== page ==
But enough complaining.  I'm considering getting into the game myself.  Some of you know I am licensed in Tennessee to perform weddings.  How does a couple know that their wedding ceremony is "Made in America?"  If this apartment complex construction is any indication, you can no longer rely on simple location.  The evolve company is right, we must make clear on all fronts our patriotism.

Just because you got married in a decorative barn in American countryside does not mean your marriage is on home soil.  So if you want to make sure your wedding is "Made in America" call me and I will ensure that I, the location, and all certifications are American Made.  After all, we can't be too sure and who wants to find out their nuptials were somehow outsourced to Uzbekistan? 

Monday, September 23, 2019

Peaches and used wood planks.

The Peach Truck 

So we all occasionally give in to the hype. For me it was this summer.  Imagine it.  It is Sunday in mid July in the south, I'm on my porch with a cold drink and a fan.  A few steps away I had access to a big screen tv, netflix, and a couch to nap on.

My wife says, "Wouldn't it be great to have some fresh peaches?"

Me: "I hate peaches."

My wife: "There is nothing like a really fresh peach.  You know the peach truck is coming today?"

Me: "Peach truck?"

Image result for peaches
My wife: "Oh, they make everyone stand on hot asphalt for hours, pull up in an eighteen wheeler with large boxes of peaches, you wait in line, pay exorbitant prices, and leave with 150 peaches... 148 more than we will ever eat...."

Me: "That sounds awesome!  I'm in!"

My Wife: "Ehhh... I'm taking a nap."

So there I went to the Georgia Peach Truck.
I was, I think, somewhere around 134th in line.

While waiting for the truck to arrive there was a flurry of activity.  One of the dogs on Paw Patrol was running around hugging children.  It was a good reminder that as miserable as we were standing in the large parking lot, it could be worse.  We could be in the parking lot in a large, furry dog costume being chased by toddlers.  

Then there were a bunch of vendors.  It probably should've been a warning to me as I looked over their wares.  You go to Disney World and they sell Mickey Mouse hats, you go to the beach and they sell sunscreen and surf boards, you go snow skiing in Colorado and they sell ski bibs, goggles, and marijuana.  At the Hixson, TN Peach Truck delivery... there were vendors selling... I'm not making this up.... Old Wood.

Image result for weathered wood for sale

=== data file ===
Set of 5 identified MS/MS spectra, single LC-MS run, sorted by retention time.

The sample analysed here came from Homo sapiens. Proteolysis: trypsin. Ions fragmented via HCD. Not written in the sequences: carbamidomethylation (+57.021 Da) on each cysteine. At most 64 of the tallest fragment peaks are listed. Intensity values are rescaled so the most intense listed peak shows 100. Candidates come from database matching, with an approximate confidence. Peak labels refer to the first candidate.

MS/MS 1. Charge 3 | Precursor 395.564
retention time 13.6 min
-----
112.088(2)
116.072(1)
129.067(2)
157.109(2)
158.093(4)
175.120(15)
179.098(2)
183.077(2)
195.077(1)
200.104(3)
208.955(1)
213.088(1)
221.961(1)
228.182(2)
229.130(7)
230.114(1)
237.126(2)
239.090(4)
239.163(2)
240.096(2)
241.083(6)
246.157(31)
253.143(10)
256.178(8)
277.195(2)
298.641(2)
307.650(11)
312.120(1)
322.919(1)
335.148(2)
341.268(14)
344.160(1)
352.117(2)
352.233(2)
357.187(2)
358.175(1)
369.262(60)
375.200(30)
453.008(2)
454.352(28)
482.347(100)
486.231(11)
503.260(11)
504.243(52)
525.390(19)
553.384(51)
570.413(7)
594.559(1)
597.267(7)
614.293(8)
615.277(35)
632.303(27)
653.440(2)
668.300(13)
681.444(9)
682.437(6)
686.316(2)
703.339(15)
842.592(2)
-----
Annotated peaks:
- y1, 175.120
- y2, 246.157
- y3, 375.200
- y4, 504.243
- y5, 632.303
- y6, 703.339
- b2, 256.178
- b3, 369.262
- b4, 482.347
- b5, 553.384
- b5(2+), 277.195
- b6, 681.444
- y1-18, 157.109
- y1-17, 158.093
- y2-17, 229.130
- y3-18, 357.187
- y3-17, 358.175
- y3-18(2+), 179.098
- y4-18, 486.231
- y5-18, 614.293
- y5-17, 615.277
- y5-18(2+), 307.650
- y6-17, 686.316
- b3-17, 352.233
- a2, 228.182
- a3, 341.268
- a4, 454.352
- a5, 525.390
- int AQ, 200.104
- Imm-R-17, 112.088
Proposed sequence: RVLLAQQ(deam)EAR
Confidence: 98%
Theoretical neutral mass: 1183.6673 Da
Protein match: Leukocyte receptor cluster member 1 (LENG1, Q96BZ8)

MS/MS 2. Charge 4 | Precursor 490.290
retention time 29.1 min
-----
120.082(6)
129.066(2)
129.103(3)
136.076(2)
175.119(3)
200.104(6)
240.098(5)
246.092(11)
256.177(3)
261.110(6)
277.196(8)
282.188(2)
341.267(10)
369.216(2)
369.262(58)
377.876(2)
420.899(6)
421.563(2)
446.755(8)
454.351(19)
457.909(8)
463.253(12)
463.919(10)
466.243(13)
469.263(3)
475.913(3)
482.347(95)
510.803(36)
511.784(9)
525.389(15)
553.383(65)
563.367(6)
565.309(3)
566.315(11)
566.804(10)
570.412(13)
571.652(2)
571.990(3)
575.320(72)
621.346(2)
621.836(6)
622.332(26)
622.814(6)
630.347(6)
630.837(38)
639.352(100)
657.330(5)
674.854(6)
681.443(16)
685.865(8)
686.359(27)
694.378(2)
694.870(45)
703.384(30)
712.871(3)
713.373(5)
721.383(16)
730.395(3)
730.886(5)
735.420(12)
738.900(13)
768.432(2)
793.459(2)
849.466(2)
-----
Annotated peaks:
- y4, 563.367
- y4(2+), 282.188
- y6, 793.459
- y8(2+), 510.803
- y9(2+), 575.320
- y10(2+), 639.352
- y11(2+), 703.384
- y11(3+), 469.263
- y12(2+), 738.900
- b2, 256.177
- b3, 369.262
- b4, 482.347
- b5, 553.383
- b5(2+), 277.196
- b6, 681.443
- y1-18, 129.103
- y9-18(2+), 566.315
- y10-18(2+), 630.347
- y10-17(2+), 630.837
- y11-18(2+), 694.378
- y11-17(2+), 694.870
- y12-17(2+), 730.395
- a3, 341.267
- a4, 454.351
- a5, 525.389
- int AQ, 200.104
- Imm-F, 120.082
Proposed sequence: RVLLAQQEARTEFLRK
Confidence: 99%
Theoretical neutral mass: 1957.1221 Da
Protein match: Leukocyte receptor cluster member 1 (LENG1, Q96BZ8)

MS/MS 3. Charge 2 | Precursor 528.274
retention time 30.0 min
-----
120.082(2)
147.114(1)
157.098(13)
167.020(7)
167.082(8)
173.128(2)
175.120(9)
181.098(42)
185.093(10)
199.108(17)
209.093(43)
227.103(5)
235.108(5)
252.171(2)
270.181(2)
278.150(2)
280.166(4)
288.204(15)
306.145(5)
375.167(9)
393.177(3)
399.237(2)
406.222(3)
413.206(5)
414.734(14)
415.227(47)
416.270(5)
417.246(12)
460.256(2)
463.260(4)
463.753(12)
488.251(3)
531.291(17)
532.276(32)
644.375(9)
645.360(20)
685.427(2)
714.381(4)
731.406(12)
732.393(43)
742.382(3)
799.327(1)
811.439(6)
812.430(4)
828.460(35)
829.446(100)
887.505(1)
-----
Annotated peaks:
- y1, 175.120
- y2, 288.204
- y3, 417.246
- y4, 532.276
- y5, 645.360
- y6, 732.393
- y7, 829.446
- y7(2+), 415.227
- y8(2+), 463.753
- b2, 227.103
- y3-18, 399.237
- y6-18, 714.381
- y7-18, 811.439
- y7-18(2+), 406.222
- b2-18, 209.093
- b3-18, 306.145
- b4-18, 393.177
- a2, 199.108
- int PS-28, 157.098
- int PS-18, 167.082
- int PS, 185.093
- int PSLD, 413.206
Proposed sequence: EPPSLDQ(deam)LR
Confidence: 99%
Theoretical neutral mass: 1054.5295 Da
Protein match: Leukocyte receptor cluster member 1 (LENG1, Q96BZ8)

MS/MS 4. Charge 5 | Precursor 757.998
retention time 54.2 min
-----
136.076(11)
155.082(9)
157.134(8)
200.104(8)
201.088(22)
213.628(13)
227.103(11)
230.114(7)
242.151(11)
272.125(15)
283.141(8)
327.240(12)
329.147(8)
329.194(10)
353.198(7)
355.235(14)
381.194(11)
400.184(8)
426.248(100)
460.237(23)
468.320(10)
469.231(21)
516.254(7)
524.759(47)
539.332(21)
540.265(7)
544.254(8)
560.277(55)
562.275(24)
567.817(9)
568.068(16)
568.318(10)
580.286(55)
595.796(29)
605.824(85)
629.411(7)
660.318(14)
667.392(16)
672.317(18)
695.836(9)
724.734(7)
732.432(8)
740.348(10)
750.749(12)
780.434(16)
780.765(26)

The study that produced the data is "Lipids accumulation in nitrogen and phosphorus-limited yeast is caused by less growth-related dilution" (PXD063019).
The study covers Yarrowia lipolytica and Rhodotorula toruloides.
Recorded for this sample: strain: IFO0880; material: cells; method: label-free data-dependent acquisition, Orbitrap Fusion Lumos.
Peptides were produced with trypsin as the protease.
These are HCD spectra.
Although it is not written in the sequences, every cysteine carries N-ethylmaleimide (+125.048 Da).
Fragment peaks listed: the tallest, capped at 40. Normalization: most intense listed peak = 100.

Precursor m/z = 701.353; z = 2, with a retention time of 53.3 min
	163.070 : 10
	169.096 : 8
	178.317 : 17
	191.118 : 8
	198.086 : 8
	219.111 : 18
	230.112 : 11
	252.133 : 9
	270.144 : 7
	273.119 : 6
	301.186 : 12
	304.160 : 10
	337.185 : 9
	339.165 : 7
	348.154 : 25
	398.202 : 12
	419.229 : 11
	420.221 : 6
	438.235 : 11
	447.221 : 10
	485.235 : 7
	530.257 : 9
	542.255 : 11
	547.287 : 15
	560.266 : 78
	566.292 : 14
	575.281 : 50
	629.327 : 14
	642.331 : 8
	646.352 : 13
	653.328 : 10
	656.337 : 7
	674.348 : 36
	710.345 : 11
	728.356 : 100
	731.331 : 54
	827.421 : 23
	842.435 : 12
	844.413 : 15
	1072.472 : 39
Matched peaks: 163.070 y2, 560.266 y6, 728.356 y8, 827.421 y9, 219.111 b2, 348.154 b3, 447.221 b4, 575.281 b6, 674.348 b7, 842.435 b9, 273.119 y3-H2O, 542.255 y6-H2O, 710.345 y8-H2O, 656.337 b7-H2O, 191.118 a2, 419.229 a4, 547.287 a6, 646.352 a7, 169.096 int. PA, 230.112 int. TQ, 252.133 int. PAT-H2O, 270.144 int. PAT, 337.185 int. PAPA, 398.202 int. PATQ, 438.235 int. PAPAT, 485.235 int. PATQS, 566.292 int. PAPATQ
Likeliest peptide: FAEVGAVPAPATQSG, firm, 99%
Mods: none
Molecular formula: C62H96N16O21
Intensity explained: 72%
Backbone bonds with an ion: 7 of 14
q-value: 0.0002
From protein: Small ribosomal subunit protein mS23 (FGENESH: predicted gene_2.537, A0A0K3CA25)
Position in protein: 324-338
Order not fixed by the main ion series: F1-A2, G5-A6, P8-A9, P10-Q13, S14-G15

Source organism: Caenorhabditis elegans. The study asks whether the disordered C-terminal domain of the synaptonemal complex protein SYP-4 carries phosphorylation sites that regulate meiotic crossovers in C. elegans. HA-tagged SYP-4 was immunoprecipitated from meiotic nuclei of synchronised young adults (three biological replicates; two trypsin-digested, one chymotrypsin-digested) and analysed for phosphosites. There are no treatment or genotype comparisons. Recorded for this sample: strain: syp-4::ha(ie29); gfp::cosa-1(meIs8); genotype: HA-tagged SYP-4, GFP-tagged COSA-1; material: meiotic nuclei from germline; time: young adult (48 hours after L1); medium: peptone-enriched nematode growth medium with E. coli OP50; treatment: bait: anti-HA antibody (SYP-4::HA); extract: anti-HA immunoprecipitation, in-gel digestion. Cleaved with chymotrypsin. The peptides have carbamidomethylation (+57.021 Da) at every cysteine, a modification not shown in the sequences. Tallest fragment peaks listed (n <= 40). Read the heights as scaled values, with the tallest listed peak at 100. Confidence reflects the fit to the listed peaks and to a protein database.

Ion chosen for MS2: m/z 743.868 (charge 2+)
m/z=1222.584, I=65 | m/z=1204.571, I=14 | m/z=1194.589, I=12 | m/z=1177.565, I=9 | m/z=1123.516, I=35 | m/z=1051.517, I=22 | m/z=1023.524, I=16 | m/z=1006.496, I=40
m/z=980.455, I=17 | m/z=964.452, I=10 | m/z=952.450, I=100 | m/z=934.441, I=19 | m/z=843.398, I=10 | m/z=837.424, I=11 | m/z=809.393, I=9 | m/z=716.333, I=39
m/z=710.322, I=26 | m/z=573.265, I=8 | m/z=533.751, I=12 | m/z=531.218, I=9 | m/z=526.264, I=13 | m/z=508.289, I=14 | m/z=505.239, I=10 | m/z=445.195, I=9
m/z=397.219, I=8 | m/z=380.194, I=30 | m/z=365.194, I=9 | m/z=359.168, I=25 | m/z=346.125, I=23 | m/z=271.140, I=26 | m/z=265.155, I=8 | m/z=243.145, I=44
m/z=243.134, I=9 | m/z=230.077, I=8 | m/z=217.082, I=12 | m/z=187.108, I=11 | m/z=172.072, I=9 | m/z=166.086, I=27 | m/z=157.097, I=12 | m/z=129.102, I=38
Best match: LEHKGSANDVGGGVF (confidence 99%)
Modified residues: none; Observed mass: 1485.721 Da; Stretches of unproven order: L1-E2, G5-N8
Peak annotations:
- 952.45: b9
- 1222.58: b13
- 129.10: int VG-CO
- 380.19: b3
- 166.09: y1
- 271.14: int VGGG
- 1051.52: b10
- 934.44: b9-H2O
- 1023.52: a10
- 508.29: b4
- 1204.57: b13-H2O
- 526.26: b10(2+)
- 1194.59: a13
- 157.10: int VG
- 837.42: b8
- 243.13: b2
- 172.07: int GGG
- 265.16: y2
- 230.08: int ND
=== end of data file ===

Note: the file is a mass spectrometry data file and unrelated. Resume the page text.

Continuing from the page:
"Come and get it!  Old Wood! Below Market Prices!  Only $30 per stick!"

Another vendor had broken windows and broken door frames.  Another had "authentically weathered" street signs.  "These signs were outside!  That's why you can barely read what they say!"

One guy was just standing by the nearby dumpster and charging people to go dumpster diving.

I should've seen teh connection between the peach truck and used wood sellers... dumb customers... but I wa too into the hype at this point.

That is till the truck pulled up and began giving us the options.  A guy who looked like he belonged on the cover of a harlequin romance novel stood on the open rear door of the eighteen wheeler.

"Attention all!  These peaches are fresh! "  He holds one up, "This peach's name is Fred.  he was on a tree about three hours ago!"

We all oooed and awed.  Well, I think most of oooed over the peach but some ladies looked like they were about to stick $1 bills in the peach truck driver's levis.

So then he descends and other similar cut young men start handing out boxes.
Image result for cowboy farmer sexy free use
Mr. Harlequin starts walking down the line.

"We have two deals!  A box for $80 or 2 boxes for $160! Cash only! No Checks, No Cards!" He then flexed his biceps.

"How many are in a box," I asked the lady in front of me.  She looked like a regular.

She stopped waving $1 bills at Mr. Harlequin: "Isn't he handsome!" she said...

"A regular Channing Tatum" I offered.
"How many peaches are in a box?"
 "Oh, .. there are like 40 in a box."

"I'm not a math genius, but that's like $2 a box?" I inquired.

Lady: "I know!  What a deal!"

I then realized she was holding a plank of wood with a $30 price tag on it.

The lady behind me was more reasonable.  She was prepared to buy two but really only wanted one and a half.  So I offered to go in with her.  She asked how many I wanted and I said two.

Her: "Two boxes?"

Me: "No. Two Peaches."

Her: "You can't do that."

I knew this but I was too deep now.  We negotiated I would buy 1/2 of a box for $40.  At the truck, I made the mistake of asking for an extra box.  I thought I had a moment to do this because the lady who had been in front of me was taking her picture with the shirtless 20-something worker.  But apparently questions were not allowable... only selfies...."Boxes cost money," the shirtless man said.  Make a decision."

So I gave the woman my $20 and helped her carry the two boxes to her car.  Well... I carried one box and another young farmhand carried the other.  I took the lid and placed fifteen or so peaches in it, thanked the lady, and headed to my truck.

On my way I was accosted by another member of the peach truck with the final sell.